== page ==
Encouraging House- Builders to Build – An Update

Written by Andrew Bithray on 2 November 2018

I wrote an article back in March commenting on the initial findings of Sir Oliver Letwin into his review to answer the question: Why are new homes not being built despite planning permission having been granted?

These initial findings suggested a number of commercial and industrial constraints – including limited availability of skilled labour, the slow speed of installations by utility companies and the provision of local transport infrastructure – but his findings at the time indicated the main driver behind the speed at which houses are built is the absorption rate – the rate at which newly constructed homes can be sold into the local market without materially disturbing the market price.

Alongside the Budget held earlier this week, Sir Oliver published his final findings.  There had been much speculation that the report was to conclude that large house-builders were land-banking, the practice of buying up undeveloped land purely as an investment, with no plans to develop the land in the short-term.  However, the review found that speculative land-banking does not form part of the business model for large house-builders, nor that this is a driver of slow build-out rates.

The report instead concluded that the slow build-out rate was primarily due to the lack of variety in the types and tenures of homes built on the largest sites in areas of high housing demand. Sir Oliver makes several recommendations to overcome this, both in the short-term and the long-term.  His proposals include introducing planning rules specifically designed to apply to large sites in areas of high housing demand and giving enhanced powers to local planning authorities.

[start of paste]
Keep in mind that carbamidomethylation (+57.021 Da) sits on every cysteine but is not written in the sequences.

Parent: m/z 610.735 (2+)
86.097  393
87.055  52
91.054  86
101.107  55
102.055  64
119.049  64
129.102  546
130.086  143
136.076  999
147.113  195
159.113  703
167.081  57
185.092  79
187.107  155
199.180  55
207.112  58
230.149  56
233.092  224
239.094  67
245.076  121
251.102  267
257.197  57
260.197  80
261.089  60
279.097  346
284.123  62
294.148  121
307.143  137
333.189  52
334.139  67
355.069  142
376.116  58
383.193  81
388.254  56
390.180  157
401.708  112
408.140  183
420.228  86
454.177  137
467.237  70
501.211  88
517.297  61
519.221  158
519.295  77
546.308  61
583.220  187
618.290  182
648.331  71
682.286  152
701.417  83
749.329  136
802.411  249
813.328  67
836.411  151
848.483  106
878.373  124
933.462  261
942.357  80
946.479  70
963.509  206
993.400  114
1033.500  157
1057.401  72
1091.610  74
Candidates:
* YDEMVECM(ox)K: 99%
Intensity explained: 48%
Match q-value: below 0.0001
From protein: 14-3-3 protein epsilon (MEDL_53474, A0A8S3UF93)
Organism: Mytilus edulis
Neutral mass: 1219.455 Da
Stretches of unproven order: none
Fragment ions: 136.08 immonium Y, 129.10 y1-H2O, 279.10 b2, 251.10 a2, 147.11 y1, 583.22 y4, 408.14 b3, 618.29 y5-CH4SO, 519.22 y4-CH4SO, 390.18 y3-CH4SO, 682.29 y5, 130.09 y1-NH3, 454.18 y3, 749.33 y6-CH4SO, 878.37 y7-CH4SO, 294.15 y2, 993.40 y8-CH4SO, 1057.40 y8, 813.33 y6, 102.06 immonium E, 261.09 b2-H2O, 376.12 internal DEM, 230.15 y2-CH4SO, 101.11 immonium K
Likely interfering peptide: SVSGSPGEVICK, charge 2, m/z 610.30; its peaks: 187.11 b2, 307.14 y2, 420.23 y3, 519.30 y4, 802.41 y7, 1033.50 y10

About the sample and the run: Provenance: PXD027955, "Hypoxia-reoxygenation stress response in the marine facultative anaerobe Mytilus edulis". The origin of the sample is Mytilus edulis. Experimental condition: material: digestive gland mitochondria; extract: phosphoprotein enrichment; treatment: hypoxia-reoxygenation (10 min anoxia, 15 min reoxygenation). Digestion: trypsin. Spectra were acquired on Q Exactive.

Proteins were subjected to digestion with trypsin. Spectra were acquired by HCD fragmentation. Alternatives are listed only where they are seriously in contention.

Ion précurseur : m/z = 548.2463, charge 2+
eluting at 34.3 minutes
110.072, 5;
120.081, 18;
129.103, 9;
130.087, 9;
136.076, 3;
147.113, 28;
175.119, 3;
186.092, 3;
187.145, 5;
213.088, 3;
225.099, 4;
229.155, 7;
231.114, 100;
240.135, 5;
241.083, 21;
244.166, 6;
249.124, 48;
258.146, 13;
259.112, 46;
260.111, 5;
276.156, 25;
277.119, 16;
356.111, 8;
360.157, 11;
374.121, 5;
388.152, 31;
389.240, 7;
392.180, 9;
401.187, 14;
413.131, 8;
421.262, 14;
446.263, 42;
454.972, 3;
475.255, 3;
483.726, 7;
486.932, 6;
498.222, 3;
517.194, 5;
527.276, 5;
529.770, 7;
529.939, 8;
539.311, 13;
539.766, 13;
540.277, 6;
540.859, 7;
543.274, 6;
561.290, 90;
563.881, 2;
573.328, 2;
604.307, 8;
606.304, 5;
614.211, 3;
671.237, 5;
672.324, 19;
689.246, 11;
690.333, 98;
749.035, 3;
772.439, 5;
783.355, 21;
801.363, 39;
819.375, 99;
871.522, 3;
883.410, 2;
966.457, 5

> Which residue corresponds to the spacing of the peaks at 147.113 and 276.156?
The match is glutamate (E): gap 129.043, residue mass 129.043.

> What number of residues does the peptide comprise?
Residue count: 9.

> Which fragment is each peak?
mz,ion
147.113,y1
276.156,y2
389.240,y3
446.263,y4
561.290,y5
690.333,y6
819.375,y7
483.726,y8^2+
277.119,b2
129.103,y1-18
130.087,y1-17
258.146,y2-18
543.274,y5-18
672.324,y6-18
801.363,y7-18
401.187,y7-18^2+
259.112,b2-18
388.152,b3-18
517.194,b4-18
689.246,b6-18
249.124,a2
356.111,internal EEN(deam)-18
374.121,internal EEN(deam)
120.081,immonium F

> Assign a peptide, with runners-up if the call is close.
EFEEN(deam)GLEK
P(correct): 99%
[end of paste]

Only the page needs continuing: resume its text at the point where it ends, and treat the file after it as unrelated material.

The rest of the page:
These large sites are defined as those with outline planning permission for more than 1,500 homes.  In London there are 15 such sites accounting for around 87,000 units.  Looking at the whole of England there are 107 sites of above 1,500 units with permission for approximately 393,000 units.  The report goes on to conclude that the current average build-out rate is equivalent to 15.5 years, implying only seven such large sites are completed each year.

The government has confirmed it will respond to the review in full in February 2019, but in the meantime the Chancellor confirmed in the Budget further measures to support house-building more generally, including a new scheme from the British Business Bank to provide guarantees to support up to £1 billion of lending to SME housebuilders.

Will this be enough for the Government to reach its target of 300,000 new homes per year by 2022?